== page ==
Fleets must “urgently tackle” the issue of distracted drivers at the wheel and overhaul their safety at work policies to help stem the tide of “avoidable crashes” on the UK’s roads, according safety experts.
What’s more, a new report by IAM RoadSmart, questions: “How can the balance best be struck between having employees constantly at-hand on their smartphone – and profit? Is our rush to ‘get the job done’ creating a false economy, given the high cost of fuel-use, damage, downtime and collisions?”
Stressing that “now was the time for business to double down on safety at work”, the report claimed that anecdotally, distraction driving was on the increase with fleets facing higher costs for damage and drivers facing fines and charges – despite legislative moves to clamp down on mobile phone mis-use while driving.
What’s more Fleet Service Great Britain says data it captures from fleets through its range of Achieve-branded vehicle, driver and journey management solutions highlights that the single biggest influence on operating costs is driver performance.
Additionally, with the steady rise of new, potentially-distracting in-car technology being added to vehicles by manufacturers – and with fleets leading on that front in terms of adoption – it was likely that incidents of distraction driving were “worsening”, claimed the report.
Furthermore, data from the Department for Transport revealed that the total number of reported driving collisions caused by distraction in 2017 had hardly changed in a decade – 4,639 in 2017 compared with 5,173 in 2007. However, said the report: “A disturbing feature of these collisions is the number where ‘driver using a mobile phone’ was a factor. Over the 10-year period from 2007 to 2017 this rose by 37%, from 565 to 773.”
The report, ‘Driving While Distracted: Challenges and Solutions’, said: “Cars are becoming ever safer, especially with the march of sophisticated Advanced Driver Assistance (ADAS) technology. Surely, therefore, collisions caused by distractions should have seen a significant decrease in numbers?”
With figures suggesting that up to a third of road deaths in Britain involved someone on a journey for work purposes and each day, more than 150 vehicles driven on business were involved in a collision resulting in injury, the report argued that businesses had to “ask some long hard questions, plus have a robust company driver training policy that isn’t ignored”.
It concluded: “It is imperative that fleet managers – and their leaders – take a fresh look at professional driver training, to ensure that their employees reach the very highest standards.”
Marcus Bray, head of sales, Fleet Service GB, said: “Driver-influenced costs are the single largest drain on a company’s in-life fleet vehicle expenditure. Managing work-related road safety is critical to all businesses and key to that is compliance, but also disciplined driver performance.
“The uniqueness of our Achieve suite of programmes and tools is that they continuously record and measure both individual driver compliance and performance via a points process to compile a real-time driver history taking into account all key data to produce a ‘drive safe, stay safe’ employee mentality.”
The Department for Transport figures highlighted, in what the report called “a disturbing feature”, that the number of collisions in which ‘driver using a mobile phone’ was a distraction factor increased 37% over the 10-year period reviewed from 565 to 773.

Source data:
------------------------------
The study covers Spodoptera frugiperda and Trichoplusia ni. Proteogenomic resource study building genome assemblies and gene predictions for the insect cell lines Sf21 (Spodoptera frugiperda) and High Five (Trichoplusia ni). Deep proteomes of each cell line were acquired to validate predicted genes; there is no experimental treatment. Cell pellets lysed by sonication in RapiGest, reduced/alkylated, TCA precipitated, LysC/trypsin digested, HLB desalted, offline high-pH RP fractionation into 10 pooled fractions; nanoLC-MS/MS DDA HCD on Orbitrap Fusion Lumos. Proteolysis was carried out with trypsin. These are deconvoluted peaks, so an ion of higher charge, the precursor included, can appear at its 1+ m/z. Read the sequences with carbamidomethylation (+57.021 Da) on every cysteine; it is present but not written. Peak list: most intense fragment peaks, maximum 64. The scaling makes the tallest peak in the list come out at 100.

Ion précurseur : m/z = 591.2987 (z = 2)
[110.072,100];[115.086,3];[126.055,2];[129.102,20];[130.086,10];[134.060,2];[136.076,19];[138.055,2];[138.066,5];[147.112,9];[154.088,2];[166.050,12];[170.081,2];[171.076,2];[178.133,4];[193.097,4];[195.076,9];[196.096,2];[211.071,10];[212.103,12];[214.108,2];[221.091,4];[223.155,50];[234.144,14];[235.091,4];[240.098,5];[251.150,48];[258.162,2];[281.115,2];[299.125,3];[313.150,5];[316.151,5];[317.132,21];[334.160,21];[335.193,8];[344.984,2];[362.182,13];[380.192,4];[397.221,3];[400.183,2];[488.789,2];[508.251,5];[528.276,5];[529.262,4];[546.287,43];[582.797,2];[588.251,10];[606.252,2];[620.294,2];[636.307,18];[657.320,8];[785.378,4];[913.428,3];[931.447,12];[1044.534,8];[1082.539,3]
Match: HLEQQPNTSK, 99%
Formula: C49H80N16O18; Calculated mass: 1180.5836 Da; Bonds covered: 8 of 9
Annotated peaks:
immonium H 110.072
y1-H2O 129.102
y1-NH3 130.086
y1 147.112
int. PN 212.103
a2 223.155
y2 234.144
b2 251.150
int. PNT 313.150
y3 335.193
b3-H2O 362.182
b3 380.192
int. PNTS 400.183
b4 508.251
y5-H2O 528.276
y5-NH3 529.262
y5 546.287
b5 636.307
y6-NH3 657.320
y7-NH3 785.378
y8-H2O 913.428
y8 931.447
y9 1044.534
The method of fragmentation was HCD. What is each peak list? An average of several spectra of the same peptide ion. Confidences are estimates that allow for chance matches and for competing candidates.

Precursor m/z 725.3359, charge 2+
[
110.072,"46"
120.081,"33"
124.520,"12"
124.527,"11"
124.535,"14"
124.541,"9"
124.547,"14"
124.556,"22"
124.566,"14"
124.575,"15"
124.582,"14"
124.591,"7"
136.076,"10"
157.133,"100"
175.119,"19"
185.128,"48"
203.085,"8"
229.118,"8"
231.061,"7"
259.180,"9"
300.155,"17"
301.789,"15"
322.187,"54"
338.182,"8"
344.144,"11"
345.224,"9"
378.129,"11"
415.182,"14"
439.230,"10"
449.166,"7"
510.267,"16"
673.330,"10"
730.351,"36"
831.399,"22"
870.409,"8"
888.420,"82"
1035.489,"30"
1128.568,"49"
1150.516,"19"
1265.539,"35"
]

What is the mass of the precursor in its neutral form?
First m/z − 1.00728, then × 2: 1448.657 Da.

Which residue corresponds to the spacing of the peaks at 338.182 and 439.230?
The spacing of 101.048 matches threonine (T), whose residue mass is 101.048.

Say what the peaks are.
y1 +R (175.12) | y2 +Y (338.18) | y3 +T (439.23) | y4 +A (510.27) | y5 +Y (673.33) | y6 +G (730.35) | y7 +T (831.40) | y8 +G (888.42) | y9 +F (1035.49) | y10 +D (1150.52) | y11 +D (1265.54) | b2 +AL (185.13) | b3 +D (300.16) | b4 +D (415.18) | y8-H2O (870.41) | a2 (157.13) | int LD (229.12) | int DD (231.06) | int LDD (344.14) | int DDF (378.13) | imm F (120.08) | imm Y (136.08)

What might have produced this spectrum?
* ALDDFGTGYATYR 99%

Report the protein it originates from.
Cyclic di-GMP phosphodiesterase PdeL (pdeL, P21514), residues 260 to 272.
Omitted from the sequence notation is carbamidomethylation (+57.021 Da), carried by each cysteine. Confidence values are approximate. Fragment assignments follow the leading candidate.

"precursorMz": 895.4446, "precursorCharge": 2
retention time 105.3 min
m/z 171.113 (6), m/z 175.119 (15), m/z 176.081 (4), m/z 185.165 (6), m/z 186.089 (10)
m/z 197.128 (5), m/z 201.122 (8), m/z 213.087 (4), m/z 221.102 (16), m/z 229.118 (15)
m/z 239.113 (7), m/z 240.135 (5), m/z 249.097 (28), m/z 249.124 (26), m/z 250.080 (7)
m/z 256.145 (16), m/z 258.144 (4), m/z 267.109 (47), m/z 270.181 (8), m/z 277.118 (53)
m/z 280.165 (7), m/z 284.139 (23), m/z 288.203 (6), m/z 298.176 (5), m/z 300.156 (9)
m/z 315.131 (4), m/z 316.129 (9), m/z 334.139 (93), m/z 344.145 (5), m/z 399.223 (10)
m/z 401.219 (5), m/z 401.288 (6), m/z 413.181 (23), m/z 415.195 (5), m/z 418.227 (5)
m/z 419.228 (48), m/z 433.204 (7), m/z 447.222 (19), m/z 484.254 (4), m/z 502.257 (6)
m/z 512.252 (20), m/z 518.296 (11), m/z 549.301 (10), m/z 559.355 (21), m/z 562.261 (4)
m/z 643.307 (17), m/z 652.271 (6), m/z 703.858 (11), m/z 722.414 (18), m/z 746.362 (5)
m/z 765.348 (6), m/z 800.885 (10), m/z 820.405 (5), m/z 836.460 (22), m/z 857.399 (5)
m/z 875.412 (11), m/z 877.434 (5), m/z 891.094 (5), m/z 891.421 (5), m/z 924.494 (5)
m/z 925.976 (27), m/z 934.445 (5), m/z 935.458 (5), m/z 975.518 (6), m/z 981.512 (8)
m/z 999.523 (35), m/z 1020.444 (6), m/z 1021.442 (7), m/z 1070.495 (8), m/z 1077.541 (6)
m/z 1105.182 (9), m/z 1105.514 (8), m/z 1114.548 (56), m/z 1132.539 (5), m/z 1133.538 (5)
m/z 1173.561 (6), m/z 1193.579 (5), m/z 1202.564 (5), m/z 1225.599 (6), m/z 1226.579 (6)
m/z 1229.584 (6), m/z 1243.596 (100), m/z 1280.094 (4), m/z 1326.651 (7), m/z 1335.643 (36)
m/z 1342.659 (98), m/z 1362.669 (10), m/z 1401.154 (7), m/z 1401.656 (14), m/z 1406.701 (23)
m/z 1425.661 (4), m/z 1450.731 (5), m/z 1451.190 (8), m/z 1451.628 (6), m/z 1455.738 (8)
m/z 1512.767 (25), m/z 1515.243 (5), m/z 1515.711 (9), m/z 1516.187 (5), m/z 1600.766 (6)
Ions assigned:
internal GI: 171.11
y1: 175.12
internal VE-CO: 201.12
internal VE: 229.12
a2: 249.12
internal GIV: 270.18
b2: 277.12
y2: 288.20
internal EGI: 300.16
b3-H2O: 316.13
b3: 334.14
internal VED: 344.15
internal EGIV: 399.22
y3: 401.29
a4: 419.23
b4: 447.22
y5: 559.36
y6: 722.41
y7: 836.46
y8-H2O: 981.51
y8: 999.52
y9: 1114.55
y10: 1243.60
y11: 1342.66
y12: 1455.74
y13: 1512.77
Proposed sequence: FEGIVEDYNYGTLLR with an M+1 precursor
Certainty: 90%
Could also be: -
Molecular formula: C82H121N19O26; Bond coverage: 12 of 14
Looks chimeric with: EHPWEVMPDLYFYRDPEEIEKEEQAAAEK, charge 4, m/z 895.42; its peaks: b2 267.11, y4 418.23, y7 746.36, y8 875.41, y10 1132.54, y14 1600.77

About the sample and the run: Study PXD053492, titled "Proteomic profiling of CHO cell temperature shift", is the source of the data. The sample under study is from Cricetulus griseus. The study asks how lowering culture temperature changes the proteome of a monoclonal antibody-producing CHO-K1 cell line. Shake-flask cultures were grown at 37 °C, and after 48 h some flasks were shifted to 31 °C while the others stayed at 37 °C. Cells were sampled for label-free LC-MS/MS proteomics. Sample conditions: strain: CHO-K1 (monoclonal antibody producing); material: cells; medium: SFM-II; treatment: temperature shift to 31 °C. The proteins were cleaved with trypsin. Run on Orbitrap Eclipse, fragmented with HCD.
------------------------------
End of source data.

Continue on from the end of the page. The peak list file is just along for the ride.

IAM RoadSmart said that the growing trend of ‘nomophobia’ – the fear of being out of mobile phone contact – was particularly prevalent among business drivers, but employers could avoid it through consistent application of a mobile phone policy among employees.
Furthermore, said IAM RoadSmart, the advent of new driver assistance systems, which could tempt drivers to effectively be a passenger one minute and retake control the next were all adding to the need to ensure fleet managers “took distraction seriously”.
Dr Graham Hole, senior lecturer in psychology at the University of Sussex, who is quoted in the report, believes that the worst of all worlds is semi-autonomous driving, saying that ‘humans are rubbish at being vigilant’. That’s why cars needed to keep drivers engaged and avoid them switching off during a journey, which meant that human involvement was crucial.
Adding in the fact that at-work drivers were “under time and cost pressures” and a dependence on technology such as satellite navigation and taking advantage of increasingly rich in-car entertainment, it meant it had “never been harder to concentrate on the task in hand; never harder for business to strike the right note on driving-for-work policy”, said the report.
It concluded: “This is why it is imperative that fleet managers – and their leaders – take a fresh look at professional driver training, to ensure that their employees reach the very highest standards – in the best vehicles available.
“This can only succeed if it is fully backed by a thorough company driver policy – a policy that is rigorously enforced and regularly audited, and that results in demonstrably better driver behaviour.
“Driver policy cannot exist in a vacuum, which is why it is equally critical that it becomes enshrined in business culture – supported at the highest echelons of every organisation.”
Tony Greenidge, IAM RoadSmart business development director, said: “With the increasing sophistication of in-car technology there is an unintended consequence that requires drivers – typically in real time – to decide how to best process and utilise the information provided.
“Employers also have a key role to play by ensuring that their travel and mobility policies allow drivers to take full advantage of technology but in a way that is both safe and legal.”
The report is available at: https://www.dropbox.com/s/rxx67238v6pk3l1/IAM_Whitepaper_2v14.pdf?dl=0